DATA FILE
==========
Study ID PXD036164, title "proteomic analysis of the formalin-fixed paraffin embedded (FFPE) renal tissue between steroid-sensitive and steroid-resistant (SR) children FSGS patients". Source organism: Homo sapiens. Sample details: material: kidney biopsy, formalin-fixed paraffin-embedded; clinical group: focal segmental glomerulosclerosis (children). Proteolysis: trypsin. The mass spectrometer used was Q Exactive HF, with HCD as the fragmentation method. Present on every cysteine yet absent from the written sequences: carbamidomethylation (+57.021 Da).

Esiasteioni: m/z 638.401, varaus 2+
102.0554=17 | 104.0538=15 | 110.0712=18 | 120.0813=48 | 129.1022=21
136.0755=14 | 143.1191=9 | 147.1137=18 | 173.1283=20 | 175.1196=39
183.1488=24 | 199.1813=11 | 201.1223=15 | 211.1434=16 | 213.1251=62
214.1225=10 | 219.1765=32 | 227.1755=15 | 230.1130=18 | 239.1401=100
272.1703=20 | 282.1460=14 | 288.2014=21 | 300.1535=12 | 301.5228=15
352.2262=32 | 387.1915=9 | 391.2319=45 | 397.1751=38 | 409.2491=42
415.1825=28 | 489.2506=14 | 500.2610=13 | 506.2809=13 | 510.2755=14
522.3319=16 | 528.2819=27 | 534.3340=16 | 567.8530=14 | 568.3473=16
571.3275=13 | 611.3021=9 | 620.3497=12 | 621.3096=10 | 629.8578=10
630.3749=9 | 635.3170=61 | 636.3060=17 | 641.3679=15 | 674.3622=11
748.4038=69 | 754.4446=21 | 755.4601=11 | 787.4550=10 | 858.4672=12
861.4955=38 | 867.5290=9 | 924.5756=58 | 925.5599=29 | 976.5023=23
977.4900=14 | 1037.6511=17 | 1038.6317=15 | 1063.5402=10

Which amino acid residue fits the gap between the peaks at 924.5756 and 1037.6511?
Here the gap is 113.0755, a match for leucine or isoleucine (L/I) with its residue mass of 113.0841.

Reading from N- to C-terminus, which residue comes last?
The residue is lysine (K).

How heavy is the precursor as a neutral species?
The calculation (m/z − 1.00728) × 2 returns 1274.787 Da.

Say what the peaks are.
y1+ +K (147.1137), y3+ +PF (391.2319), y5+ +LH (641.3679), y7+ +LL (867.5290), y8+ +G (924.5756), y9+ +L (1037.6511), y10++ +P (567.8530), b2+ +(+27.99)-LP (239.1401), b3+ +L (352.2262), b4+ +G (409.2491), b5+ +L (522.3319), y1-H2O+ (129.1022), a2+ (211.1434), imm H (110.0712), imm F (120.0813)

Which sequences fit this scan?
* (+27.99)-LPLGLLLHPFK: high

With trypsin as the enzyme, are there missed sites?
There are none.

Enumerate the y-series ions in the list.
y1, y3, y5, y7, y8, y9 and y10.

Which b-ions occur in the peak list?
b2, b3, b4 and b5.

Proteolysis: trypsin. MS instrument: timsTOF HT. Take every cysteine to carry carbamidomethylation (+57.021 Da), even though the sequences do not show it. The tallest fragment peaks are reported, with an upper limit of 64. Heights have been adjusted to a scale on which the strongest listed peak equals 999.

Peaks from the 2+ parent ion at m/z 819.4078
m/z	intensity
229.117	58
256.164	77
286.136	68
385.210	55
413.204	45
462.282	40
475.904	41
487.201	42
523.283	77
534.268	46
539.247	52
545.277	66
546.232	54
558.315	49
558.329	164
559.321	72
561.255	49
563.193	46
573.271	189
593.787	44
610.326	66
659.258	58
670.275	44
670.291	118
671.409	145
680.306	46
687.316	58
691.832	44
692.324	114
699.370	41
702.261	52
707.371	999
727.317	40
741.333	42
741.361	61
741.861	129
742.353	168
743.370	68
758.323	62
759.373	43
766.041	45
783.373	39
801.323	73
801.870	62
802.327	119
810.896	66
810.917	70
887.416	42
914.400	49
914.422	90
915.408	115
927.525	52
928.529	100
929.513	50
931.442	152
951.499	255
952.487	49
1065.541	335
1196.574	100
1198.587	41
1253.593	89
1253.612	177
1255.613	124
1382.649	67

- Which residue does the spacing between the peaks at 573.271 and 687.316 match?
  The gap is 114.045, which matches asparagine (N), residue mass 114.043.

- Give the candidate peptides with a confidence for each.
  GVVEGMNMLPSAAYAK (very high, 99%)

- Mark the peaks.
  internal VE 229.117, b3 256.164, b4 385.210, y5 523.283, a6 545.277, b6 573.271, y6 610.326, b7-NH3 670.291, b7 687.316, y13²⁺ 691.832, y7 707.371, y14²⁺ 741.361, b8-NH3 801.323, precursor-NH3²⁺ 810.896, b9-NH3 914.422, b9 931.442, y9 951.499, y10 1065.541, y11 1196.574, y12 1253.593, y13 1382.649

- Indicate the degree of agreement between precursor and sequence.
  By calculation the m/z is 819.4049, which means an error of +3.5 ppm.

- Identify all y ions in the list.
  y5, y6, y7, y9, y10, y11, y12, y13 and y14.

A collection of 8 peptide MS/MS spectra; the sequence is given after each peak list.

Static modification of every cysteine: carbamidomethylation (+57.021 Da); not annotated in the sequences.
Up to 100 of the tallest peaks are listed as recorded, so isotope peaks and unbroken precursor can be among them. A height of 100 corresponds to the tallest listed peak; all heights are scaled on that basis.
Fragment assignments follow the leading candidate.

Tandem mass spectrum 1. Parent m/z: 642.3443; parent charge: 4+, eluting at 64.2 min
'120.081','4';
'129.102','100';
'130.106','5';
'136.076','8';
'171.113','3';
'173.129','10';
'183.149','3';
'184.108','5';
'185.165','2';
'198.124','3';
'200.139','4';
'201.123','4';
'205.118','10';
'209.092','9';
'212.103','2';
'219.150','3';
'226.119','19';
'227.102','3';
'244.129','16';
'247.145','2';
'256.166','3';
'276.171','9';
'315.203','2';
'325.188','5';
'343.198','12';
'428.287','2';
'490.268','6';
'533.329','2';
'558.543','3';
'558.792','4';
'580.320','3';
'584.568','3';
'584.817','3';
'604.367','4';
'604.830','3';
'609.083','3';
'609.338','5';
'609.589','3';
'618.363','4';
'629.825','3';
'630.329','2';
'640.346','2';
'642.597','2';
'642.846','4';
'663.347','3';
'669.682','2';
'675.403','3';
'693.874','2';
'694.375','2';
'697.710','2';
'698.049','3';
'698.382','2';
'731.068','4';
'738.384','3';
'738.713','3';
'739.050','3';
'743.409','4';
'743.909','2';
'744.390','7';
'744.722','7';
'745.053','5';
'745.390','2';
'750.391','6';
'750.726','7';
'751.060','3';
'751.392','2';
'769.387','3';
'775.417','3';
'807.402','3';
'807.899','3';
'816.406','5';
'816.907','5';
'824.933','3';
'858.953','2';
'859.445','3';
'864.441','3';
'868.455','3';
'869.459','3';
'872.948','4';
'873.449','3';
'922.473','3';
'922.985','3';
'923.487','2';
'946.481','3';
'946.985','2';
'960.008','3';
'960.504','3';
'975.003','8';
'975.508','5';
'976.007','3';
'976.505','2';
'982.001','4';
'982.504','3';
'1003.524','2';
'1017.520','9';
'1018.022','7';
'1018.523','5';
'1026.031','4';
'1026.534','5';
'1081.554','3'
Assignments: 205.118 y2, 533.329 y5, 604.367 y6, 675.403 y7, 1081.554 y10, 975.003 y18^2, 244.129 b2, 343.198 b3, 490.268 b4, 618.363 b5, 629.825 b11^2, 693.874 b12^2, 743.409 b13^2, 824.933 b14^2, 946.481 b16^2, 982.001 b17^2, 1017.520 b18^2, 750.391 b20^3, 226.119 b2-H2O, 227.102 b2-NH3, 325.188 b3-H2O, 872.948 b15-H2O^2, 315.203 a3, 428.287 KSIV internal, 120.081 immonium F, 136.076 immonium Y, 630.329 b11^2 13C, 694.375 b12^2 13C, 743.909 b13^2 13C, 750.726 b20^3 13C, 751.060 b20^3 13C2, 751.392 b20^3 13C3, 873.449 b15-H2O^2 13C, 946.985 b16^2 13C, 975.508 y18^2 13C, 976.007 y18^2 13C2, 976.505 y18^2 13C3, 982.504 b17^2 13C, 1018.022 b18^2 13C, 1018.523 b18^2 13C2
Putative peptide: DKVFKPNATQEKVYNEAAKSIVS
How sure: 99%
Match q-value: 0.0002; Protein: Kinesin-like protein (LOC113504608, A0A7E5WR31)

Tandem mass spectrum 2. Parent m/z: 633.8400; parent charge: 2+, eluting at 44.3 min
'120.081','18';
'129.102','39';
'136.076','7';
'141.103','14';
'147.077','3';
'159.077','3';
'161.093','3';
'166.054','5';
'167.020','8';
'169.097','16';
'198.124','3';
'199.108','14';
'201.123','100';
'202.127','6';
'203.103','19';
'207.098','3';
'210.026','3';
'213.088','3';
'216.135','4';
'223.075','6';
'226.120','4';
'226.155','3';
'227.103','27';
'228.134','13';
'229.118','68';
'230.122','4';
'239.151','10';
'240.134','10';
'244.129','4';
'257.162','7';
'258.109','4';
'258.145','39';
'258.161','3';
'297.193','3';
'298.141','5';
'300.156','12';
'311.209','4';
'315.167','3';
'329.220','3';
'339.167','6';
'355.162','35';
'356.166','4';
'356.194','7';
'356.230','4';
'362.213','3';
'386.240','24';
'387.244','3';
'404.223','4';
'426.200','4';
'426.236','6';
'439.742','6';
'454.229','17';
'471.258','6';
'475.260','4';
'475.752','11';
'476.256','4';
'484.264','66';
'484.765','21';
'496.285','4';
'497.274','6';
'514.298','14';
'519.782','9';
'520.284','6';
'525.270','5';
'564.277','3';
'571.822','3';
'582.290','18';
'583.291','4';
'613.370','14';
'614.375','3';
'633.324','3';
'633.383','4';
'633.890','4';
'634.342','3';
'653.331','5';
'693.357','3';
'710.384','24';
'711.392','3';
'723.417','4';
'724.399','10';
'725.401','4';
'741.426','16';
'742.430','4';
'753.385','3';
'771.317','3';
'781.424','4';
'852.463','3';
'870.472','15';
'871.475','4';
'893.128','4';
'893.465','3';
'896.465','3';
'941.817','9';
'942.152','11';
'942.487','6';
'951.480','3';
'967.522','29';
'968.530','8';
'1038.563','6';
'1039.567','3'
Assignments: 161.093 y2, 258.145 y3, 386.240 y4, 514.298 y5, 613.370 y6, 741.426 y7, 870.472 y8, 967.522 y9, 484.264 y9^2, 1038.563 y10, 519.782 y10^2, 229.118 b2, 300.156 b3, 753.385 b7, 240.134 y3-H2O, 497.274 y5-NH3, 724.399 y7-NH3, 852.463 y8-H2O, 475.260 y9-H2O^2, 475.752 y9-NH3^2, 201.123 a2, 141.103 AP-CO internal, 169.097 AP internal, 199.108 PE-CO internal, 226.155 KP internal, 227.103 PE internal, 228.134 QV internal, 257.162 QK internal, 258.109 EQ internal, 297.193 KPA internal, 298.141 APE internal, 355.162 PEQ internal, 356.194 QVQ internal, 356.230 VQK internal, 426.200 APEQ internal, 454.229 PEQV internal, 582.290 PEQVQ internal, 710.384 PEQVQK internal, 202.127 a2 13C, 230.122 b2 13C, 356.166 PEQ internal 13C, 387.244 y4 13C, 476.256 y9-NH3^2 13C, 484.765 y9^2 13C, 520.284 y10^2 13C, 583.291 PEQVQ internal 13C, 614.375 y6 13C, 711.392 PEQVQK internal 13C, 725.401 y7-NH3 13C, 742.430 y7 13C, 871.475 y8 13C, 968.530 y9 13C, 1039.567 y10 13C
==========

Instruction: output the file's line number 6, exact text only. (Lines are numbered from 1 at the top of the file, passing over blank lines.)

214.1225=10 | 219.1765=32 | 227.1755=15 | 230.1130=18 | 239.1401=100